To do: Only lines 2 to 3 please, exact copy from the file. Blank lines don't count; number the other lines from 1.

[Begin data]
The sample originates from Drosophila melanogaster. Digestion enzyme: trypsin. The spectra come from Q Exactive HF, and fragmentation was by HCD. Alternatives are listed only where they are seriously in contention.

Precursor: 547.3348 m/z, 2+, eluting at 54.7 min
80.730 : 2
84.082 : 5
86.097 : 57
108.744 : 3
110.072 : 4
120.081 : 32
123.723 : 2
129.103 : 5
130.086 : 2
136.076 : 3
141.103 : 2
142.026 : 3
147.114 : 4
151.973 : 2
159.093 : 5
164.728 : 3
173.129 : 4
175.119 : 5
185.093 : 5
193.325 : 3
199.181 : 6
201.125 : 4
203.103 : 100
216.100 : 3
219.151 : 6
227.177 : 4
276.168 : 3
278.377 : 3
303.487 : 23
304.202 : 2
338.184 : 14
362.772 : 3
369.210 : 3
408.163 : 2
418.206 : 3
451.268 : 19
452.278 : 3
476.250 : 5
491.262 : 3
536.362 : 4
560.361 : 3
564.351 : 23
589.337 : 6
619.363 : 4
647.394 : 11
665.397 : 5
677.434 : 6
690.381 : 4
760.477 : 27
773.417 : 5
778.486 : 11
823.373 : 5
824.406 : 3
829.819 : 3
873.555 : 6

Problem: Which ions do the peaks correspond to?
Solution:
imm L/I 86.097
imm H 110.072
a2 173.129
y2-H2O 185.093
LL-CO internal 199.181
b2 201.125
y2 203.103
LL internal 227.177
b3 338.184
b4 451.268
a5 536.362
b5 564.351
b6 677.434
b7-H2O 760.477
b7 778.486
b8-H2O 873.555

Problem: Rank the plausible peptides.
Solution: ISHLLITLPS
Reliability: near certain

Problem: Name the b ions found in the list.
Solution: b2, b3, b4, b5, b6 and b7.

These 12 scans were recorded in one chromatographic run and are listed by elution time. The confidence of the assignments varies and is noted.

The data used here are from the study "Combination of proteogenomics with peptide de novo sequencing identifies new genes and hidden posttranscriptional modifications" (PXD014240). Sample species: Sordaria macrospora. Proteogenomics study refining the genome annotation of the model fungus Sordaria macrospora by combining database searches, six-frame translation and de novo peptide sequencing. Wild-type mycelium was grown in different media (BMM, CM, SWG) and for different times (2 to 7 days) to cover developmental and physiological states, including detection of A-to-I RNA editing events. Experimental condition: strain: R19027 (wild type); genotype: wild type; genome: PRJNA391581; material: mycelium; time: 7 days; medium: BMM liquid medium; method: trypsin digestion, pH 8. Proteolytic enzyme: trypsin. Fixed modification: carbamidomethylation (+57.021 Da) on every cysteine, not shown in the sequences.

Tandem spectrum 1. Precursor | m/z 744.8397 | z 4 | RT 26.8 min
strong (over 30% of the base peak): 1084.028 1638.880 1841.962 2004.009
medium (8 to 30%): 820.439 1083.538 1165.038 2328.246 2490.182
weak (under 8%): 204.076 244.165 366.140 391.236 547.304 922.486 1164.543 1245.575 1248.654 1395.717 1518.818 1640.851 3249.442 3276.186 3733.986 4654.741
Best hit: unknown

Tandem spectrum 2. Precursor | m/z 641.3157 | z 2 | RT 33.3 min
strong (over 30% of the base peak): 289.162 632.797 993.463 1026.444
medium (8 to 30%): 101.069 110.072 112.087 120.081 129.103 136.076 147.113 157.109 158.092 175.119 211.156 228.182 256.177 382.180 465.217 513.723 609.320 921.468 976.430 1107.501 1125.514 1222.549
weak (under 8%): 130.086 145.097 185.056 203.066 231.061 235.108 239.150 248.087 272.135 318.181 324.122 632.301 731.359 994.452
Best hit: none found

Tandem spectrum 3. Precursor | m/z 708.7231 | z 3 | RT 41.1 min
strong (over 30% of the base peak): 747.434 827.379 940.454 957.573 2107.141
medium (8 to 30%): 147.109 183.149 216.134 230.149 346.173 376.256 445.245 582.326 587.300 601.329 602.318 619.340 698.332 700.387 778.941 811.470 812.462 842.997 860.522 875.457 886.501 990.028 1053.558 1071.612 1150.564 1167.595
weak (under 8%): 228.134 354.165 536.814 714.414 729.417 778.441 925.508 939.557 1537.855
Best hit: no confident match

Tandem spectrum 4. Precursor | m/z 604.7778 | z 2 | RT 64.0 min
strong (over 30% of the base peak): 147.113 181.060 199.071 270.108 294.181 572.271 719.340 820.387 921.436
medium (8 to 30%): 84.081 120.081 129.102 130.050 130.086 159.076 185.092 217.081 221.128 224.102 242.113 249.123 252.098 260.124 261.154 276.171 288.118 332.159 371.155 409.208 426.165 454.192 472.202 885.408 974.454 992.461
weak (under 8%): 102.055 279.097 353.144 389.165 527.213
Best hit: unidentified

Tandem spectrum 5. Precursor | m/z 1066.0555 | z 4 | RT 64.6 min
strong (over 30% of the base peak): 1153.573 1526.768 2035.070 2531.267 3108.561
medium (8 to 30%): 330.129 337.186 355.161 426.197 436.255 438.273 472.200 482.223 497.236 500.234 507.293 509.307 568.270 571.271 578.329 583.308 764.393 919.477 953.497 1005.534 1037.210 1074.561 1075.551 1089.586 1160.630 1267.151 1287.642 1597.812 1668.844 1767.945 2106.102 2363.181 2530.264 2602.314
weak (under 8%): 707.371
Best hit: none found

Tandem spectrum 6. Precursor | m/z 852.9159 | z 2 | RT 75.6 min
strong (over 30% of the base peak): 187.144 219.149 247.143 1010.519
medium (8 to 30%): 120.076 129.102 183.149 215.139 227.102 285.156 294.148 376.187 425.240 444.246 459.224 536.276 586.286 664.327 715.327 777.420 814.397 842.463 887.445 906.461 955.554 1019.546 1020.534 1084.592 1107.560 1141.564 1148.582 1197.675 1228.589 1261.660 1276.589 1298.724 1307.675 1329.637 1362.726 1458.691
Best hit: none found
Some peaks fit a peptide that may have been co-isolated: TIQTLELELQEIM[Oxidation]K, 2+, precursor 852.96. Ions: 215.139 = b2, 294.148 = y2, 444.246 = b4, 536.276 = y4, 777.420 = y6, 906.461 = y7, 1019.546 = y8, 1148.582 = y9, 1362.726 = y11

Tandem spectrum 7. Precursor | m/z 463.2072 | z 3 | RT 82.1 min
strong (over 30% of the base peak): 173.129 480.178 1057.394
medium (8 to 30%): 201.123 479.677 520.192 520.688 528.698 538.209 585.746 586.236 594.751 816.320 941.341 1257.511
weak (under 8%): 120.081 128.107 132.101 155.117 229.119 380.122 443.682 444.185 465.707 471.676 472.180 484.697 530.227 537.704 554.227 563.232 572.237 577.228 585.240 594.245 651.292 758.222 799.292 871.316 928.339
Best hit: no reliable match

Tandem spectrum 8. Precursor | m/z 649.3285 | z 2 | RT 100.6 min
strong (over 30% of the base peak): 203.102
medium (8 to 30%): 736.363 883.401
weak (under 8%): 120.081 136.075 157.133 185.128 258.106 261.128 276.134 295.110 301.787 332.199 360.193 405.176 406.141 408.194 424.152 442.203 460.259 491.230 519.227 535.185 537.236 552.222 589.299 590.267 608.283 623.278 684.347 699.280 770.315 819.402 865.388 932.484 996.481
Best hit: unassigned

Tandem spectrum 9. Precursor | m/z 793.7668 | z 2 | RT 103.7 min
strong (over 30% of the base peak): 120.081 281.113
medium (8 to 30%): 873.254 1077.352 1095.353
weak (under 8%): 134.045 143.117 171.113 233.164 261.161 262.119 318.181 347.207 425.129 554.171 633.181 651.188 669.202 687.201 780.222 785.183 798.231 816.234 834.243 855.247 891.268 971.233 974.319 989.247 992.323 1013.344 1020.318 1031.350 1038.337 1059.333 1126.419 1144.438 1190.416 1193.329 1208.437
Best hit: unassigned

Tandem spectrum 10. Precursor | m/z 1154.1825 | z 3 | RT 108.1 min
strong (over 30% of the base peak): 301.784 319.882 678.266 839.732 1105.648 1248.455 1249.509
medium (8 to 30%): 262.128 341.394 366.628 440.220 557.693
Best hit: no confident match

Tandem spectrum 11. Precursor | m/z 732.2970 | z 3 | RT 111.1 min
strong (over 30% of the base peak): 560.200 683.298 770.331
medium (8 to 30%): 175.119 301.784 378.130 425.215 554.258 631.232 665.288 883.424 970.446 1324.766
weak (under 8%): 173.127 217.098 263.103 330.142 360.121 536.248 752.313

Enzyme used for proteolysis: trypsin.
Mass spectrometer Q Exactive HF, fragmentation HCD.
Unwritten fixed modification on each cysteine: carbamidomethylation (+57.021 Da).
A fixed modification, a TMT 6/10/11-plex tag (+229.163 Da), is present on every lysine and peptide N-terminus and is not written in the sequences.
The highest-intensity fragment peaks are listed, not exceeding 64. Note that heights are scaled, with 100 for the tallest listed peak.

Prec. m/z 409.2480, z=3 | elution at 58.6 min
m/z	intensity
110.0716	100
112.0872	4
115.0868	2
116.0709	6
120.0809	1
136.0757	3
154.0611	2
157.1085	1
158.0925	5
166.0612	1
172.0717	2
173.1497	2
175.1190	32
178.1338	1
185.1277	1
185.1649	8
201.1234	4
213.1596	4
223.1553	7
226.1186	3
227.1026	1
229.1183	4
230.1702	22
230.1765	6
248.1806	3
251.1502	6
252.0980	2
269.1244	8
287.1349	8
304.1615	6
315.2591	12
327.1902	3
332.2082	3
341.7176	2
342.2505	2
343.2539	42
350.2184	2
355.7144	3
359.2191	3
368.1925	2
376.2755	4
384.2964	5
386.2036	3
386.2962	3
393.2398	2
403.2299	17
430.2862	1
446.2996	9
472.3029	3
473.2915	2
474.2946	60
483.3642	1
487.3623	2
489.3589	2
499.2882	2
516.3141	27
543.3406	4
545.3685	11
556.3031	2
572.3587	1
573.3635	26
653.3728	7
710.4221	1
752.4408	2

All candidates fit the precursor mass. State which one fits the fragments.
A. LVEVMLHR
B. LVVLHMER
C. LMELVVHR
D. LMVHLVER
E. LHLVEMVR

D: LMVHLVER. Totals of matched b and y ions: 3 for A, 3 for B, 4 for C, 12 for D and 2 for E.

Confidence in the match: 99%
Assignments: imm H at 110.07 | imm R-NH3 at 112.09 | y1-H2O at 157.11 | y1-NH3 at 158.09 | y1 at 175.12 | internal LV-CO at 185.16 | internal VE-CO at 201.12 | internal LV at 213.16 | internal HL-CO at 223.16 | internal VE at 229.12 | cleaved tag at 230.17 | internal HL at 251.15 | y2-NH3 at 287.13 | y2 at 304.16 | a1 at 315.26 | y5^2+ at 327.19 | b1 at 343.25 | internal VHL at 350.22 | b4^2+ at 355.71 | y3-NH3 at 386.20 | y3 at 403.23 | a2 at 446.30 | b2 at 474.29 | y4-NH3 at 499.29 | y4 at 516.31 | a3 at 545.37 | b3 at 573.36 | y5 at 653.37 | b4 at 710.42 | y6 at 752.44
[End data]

Precursor: 547.3348 m/z, 2+, eluting at 54.7 min
80.730 : 2